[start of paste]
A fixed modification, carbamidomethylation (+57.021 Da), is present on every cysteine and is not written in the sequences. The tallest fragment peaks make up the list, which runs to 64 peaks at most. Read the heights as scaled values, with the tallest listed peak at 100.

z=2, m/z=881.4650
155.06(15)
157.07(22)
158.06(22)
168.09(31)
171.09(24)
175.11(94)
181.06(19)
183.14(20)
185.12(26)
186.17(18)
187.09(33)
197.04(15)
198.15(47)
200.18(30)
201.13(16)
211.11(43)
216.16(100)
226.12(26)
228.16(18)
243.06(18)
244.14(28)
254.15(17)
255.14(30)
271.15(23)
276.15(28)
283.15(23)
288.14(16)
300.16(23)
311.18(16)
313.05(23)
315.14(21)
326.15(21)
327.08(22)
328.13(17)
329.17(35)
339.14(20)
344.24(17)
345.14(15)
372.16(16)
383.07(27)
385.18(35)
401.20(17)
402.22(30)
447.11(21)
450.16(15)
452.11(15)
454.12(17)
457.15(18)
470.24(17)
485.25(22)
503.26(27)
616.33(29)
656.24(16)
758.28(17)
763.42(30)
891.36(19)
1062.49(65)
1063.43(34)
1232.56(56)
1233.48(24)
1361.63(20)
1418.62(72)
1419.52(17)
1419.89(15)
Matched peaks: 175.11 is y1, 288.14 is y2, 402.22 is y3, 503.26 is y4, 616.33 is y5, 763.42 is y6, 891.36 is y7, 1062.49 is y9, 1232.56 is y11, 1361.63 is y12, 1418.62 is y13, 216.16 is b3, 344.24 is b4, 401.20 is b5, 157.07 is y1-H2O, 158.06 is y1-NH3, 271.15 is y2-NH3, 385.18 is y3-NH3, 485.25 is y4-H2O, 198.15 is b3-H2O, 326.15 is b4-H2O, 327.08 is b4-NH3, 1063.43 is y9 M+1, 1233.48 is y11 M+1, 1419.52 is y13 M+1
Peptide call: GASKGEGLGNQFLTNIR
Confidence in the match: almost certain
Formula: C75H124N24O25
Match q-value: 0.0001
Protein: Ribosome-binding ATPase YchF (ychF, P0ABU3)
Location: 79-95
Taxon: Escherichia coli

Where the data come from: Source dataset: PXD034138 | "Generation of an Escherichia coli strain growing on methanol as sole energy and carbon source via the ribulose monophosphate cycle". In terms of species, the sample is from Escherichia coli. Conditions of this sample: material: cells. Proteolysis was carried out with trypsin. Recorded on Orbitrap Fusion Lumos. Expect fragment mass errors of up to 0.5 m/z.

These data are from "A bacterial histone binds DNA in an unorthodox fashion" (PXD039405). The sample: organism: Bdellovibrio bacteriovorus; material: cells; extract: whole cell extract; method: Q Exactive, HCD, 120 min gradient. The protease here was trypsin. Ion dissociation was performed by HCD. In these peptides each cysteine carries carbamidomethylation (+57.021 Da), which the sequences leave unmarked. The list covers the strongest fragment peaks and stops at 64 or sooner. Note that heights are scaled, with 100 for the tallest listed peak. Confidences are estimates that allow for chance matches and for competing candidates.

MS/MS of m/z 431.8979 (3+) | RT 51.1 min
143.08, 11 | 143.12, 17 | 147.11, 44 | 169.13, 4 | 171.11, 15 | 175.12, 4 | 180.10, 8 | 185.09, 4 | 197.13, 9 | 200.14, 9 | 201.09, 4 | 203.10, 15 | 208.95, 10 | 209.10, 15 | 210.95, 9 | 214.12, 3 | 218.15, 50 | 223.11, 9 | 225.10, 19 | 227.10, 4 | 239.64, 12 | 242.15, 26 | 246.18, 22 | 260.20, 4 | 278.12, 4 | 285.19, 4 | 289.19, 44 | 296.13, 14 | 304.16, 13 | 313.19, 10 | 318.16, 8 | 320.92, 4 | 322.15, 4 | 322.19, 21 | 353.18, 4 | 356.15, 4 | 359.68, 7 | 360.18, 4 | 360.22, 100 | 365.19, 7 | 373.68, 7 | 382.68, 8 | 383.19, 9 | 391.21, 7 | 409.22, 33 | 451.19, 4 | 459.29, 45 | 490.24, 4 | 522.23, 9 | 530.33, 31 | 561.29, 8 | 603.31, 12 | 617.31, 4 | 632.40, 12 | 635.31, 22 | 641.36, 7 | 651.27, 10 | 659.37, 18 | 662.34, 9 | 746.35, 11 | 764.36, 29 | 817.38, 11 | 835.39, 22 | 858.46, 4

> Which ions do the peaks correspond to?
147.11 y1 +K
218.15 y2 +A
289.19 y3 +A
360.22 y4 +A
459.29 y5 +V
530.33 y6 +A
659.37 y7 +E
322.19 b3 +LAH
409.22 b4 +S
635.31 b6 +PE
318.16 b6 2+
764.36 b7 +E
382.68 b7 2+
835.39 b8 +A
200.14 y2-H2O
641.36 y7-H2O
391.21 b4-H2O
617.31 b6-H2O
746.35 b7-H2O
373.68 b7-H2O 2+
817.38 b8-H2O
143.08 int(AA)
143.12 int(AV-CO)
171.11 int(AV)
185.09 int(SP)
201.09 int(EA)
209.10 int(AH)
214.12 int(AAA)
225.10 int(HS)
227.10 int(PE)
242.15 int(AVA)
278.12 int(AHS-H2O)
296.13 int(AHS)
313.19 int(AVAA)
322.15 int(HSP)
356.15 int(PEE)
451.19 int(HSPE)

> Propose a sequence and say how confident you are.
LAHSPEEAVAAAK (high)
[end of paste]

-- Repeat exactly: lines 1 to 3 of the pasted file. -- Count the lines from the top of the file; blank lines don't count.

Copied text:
A fixed modification, carbamidomethylation (+57.021 Da), is present on every cysteine and is not written in the sequences. The tallest fragment peaks make up the list, which runs to 64 peaks at most. Read the heights as scaled values, with the tallest listed peak at 100.

z=2, m/z=881.4650
155.06(15)